As mentioned earlier, the dash incorporates a vintage watch design, which Mike describes as rectangular, but kind of rounded off. The dash top and sides were left alone, but he created a center pod that houses a one-off gauge. Mike made the surrounds for the gauges (speedo, mini tachometer, the fuel/volt cluster, and the oil pressure/water temp cluster) by first making the shapes from wood and then having them cast in bronze. They were then finished in chrome and fitted with mechanicals from Redline Gauge Works in Santa Clarita, California, and gauge faces Mike made up. Below a trim piece (from a 46 Ford) there are vents that run across the base of the dash for the heating and air conditioning, and a Flaming River column supports a 40 Ford steering wheel from LimeWorks.
Though the factory grew the chassis wheelbase by about an inch between 1939 and 1940 (to 114 inches), Mike opted to add another inch for the Art Morrison chassis under Garrys ride. A Currie 9-inch went in out back (equipped with 31-spline axles) along with an Art Morrison four-link, shocks, Wilwood 13-inch disc brakes, and a bag system from RideTech.
Up front one of Art Morrisons independent units went in, which included another set of RideTech bags and 13-inch Wilwood discs. Kugel Komponents supplied the brake pedal assembly and Big Creek restorations fabbed up a new 20-gallon gas tank out of 16-gauge, 304 stainless steel. The car rolls on 18x7 and 20x10 Foose Knight wheels shod in Pirelli P-Zero Rosso 225/45R18 and 295/40ZR20 rubber.
Under the hood is a ’10 LS3 (376-inch) Chevy motor (purchased through Street & Performance) backed to a 4L80E trans. Everything is smooth, clean, and uncluttered in the engine compartment, which features an aluminum radiator from Best Radiator (Hays, Kansas) tucked under a custom cover that incorporates a custom LS3 badge. Big Creek also made the stainless steel headers and exhaust system, which uses a pair of mufflers from Flowmaster.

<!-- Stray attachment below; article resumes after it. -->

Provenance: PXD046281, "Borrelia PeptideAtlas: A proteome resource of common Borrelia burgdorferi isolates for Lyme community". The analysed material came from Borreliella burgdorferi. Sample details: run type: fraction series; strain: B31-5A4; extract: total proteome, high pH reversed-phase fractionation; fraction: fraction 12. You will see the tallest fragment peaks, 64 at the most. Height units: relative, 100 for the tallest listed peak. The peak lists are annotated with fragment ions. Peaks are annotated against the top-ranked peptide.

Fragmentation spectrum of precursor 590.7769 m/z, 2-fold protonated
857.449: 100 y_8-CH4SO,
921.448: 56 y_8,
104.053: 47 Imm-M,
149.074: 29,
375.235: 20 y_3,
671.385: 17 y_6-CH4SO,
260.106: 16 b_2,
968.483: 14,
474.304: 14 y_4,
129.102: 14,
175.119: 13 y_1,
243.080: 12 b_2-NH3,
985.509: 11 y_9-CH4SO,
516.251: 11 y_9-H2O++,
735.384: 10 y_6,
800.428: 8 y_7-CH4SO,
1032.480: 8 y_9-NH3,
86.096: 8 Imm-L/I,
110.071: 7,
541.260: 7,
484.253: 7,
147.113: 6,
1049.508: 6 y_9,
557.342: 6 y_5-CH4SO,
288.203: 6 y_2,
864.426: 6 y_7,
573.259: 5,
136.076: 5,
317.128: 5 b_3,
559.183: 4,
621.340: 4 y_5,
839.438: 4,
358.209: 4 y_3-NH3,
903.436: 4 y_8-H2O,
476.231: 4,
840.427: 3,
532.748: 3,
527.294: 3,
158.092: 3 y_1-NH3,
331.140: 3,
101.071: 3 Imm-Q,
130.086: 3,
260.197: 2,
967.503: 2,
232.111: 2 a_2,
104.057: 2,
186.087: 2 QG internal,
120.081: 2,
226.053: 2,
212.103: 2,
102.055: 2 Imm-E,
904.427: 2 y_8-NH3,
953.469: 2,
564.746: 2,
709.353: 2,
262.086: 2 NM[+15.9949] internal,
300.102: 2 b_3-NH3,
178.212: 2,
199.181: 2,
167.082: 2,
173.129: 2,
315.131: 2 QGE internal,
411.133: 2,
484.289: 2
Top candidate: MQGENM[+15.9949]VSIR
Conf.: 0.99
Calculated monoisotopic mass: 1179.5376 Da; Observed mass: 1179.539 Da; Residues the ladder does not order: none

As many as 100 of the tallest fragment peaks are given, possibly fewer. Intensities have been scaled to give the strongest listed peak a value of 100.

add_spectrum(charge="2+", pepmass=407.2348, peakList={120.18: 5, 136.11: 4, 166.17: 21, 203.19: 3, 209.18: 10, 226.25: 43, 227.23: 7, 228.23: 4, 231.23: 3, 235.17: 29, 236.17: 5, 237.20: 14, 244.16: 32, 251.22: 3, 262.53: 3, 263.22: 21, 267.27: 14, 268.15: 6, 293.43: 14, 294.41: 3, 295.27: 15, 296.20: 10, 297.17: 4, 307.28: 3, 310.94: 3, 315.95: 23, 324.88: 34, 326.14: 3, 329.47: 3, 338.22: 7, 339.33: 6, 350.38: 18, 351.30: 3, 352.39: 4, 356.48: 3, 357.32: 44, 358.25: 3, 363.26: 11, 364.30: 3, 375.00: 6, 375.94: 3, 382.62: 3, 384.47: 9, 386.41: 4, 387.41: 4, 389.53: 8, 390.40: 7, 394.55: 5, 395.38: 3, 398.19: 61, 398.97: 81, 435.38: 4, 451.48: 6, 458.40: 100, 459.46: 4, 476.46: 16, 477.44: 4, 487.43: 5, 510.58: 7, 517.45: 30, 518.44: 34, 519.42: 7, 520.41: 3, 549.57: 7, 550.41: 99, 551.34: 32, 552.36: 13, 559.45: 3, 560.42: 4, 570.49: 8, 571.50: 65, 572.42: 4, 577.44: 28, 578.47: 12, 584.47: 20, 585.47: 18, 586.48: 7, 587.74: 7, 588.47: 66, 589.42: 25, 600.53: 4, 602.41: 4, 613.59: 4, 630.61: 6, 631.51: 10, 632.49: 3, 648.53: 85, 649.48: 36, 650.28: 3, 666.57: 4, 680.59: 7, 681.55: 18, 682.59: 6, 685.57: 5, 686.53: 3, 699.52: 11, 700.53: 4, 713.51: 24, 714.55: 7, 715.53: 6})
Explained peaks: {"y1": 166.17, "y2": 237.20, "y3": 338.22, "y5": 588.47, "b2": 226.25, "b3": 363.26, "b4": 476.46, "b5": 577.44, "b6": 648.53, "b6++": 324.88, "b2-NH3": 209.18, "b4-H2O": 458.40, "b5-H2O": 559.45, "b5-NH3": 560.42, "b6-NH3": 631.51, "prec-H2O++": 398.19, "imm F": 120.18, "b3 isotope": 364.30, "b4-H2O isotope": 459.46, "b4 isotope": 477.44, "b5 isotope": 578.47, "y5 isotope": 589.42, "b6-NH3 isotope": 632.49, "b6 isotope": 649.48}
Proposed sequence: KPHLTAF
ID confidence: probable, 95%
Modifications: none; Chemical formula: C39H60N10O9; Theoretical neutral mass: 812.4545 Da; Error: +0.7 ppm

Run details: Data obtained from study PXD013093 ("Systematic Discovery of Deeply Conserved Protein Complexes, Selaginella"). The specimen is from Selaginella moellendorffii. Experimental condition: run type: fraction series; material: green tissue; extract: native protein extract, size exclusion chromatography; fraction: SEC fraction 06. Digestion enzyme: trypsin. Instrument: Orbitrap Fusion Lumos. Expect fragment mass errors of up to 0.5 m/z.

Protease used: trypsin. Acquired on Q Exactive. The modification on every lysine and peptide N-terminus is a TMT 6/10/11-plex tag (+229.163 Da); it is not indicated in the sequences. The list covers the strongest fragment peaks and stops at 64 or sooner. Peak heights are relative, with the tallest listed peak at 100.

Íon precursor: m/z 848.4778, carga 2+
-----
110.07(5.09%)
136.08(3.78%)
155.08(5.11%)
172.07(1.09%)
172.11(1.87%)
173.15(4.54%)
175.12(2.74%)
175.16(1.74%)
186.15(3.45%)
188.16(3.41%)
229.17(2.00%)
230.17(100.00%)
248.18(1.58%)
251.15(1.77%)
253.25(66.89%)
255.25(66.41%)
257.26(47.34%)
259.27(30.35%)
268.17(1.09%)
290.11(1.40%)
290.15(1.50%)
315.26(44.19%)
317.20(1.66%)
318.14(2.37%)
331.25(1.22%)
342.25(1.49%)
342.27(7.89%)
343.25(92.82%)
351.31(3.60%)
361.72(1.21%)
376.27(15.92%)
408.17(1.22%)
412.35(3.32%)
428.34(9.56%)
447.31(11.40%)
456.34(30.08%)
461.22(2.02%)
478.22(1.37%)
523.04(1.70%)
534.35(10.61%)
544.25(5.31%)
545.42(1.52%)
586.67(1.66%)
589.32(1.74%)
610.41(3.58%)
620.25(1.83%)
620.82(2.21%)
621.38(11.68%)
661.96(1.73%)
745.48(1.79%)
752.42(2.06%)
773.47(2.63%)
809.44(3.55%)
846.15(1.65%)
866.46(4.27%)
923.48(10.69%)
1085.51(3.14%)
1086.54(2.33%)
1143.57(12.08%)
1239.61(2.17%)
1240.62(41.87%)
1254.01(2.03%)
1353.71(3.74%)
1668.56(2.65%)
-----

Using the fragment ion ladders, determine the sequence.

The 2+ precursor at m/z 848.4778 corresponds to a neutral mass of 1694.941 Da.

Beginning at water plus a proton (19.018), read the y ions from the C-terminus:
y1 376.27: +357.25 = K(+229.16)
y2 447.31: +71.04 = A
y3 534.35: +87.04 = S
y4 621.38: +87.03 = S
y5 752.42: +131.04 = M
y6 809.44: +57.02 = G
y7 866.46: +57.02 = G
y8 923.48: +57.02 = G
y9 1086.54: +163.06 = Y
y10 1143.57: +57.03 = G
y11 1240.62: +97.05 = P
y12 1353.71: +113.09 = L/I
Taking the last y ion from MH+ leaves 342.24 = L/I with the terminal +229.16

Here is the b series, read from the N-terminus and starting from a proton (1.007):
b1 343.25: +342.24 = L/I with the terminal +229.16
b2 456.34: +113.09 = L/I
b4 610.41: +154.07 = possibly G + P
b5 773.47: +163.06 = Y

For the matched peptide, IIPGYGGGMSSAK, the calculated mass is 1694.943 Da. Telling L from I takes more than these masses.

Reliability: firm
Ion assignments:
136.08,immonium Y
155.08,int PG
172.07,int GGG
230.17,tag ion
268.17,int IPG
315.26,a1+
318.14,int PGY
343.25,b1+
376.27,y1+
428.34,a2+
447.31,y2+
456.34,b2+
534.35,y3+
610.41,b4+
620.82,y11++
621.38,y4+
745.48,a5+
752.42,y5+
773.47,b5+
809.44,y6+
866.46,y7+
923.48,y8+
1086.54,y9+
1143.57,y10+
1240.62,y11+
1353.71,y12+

Once the extensive body modifications (i.e. headlights frenched) were completed and the custom parts and pieces were finished (such as reshaping and flipping the bumpers), Mike rolled the Chevy into Big Creek Restorations paint booth and sprayed PPG Vibrance cinnamon candy over a copper to get a rich-looking finish for the car. Chevs of the 40s supplied the one-piece bent windshield and Dans Polishing (in Adamsville, Tennessee) completed all of the cars chrome work.
Xibit Customs in Hays, Kansas, got the call to stitch up the rod’s interior, and they used a two-tone caramel and butterscotch leather combo to cover the headliner, door panels, custom rear bench, and Lincoln Mark VIII front bucket seats. Lizard Skin insulation is used throughout the interior, and wiring from Rebel Wire connects all the car’s vitals. Garry is kept cool with a climate system from Vintage Air, and he can listen to his favorite tunes via an Audison stereo system that includes several Hertz speakers placed throughout the interior.
Pirelli rubber (225/45R18 and 295/40ZR20) wraps the 18x7 and 20x10 Foose Knight wheels.
Once the car was finished, Garry decided to run it through some car shows before he gets it home and starts putting some miles on it. In short order, the Chevy picked up a STREET RODDER Top 100 award for 2012, a Terrific 12 award from Goodguys, and was named America’s Most Beautiful Street Rod at the Goodguys West Coast Nationals in Pleasanton, California, last August.
Well it’s a safe bet that things might have worked out different if Garry had rolled up to the Ellis High School parking lot in this ’40 Chevy, but even after 50 years of waiting, Garry can now relive just a little bit of his youth.